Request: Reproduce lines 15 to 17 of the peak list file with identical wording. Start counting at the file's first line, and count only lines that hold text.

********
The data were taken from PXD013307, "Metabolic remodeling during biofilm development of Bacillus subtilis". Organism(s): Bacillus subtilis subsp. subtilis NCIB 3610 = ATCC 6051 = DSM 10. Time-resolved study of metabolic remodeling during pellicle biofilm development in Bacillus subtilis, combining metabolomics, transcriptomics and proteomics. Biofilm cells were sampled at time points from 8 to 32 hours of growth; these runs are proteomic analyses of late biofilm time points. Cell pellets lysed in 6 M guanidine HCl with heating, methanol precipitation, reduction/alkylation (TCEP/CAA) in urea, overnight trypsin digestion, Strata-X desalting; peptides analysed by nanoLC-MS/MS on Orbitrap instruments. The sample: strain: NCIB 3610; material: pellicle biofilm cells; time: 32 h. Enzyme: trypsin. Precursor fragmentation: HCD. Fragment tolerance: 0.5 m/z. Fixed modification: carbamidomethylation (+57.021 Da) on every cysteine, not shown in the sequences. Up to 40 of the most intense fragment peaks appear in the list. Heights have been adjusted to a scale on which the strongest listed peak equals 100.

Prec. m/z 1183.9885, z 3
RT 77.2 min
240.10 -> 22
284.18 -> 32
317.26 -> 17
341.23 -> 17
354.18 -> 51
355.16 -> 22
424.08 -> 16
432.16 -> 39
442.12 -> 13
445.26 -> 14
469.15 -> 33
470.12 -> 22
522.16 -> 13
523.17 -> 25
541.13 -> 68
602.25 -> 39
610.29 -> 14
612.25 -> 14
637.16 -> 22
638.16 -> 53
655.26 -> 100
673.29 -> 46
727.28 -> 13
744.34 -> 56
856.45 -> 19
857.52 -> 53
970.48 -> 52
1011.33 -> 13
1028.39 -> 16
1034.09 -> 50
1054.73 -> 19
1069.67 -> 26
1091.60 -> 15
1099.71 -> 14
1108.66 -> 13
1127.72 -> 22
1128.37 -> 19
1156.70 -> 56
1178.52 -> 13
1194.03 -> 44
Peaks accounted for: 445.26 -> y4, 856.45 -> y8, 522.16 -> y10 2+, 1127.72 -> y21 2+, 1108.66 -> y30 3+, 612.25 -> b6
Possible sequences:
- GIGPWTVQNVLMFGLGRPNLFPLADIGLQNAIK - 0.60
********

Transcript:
470.12 -> 22
522.16 -> 13
523.17 -> 25